20 HyperthyroidismClinical syndrome associated with raised levels of the thyroid hormones T4 and/or T3.Can be increased production, release from damaged gland or exogenous T4.Prevalence 1-2%Incidence 3 per 1000 per yearSecondary hyperthyroidism due to increased TSH secretion is very rare (>1% of all cases) Common, prevalence 1-2%
21 Aetiology of hyperthyroidism Grave’s diseaseToxic multinodular goitreToxic adenomaThyroiditis (sub-acute, postpartum)Drug induced (amiodarone)Over treatment of T4TSH secreting adenoma
23 Diagnosis of thyrotoxicosis Primary – High FT4 and/or FT3 and low TSHSecondary – High FT4 and/or FT3 and high TSHSub-clinical – Normal FT4/FT3 and low TSH
24 Grave’s disease versus Toxic MNG Multinodular GoitreFemale>malePeak age yearsDiffuse and smoothLid lag and retraction, Grave’s eye signs, pretibial mxyoedmaAcropachy, onycholysisAutoantibodies usually presentRAU scan uniform increased uptakeFemale>malePeak age >50 yearsMultinodular goitreLid lag and retractionNo skin, nail or finger changesAutoantibodies usually absentRAU patchy, irregular appearance
25 ManagementCarbimazole 20-40mg daily to render euthyroid (alternatively PTU).Propanolol 40mg bd/tds to control symptoms in the short term.Dose titration or “block and replace” regimen depending on individual practice.Decision of definitive therapy needs to be made.
26 DrugsCarbimazole: Inhibits hormone production, side effects include rash and agranulocytosis (0.1%).Propythiouracil: Inhibits hormone production as well as blocking T4 to T3 conversion, side effects include rash and agranulocytosis (0.4%).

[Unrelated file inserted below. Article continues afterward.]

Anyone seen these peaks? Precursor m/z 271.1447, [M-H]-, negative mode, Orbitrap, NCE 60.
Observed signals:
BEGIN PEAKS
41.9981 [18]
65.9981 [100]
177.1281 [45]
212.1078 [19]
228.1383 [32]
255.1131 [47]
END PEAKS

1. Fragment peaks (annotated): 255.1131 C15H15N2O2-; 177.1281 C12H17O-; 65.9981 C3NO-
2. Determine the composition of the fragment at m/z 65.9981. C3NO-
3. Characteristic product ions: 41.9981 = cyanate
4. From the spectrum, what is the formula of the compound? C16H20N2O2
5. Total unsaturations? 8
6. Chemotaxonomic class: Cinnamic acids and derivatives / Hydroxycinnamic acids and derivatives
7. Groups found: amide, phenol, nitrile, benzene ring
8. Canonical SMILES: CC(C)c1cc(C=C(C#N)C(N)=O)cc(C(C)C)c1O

27 Pregnancy and lactation Increased risk of fetal and neonatal thyrotoxicosis.PTU preferred to Carbimazole due to less found in breast milk and less crossing placenta.Carbimazole has been associated with aplasia cutis.Requirements fall in Grave’s.Lowest dose possible should be used.Radio-iodine contra-indicated during pregnancyTSH receptor titres should be determined early in third trimester to assess risk of neonatal thyroid dysfunction.
28 ManagementIn Grave’s disease option to treat with drugs for 18 months and stop (50% chance of remission). Can also opt for radioiodine or surgery.In toxic multinodular goitre/toxic adenoma need to use radioiodine or surgery to cure. Small number opt for long term drug therapy.
29 Radio-iodine therapy 131I is a safe and effective means of treatment. Emits locally destructive beta particles to lead to cell damage and death over months.Render euthyroid with drugs first and stop before to allow uptake of isotope.In Glasgow, antithyroid drugs are not restarted afterwards unless thyrotoxicosis confirmed.High risk of subsequent hypothyroidism.
30 Nurse Led ManagementPatients often managed in nurse led clinics using questionnaire/algorithms.Very few if any patients discharged to GP on anti-thyroid drugsNurse led management appropriate if diagnosis made, decision of definitive therapy made and no complications.Majority of patients unlikely to need to change dose of anti-thyroid drug in the long term.
33 Pharmaceutical Care Issues – Hypothyroidism (examples) Monitoring for signs & symptoms for dosageCompliance can be a problemAdvise on treatment incrementsSlow dose increments in heart diseaseAnaemia can be associated with hypothyroidMacrocytic mild anaemia (responds to thyroxine)Pernicious anaemia common (treatment)
34 Pharmaceutical Care Issues – Hyperthyroidism (examples) Explain dosage regime for carbimazoleMonitor for side-effects of carbimazoleskin rashes, sore throat or mouth ulcersMonitor for side-effects of beta blockersBlock & replace – also on thyroxineEye grittiness ->hypromellose eyedrops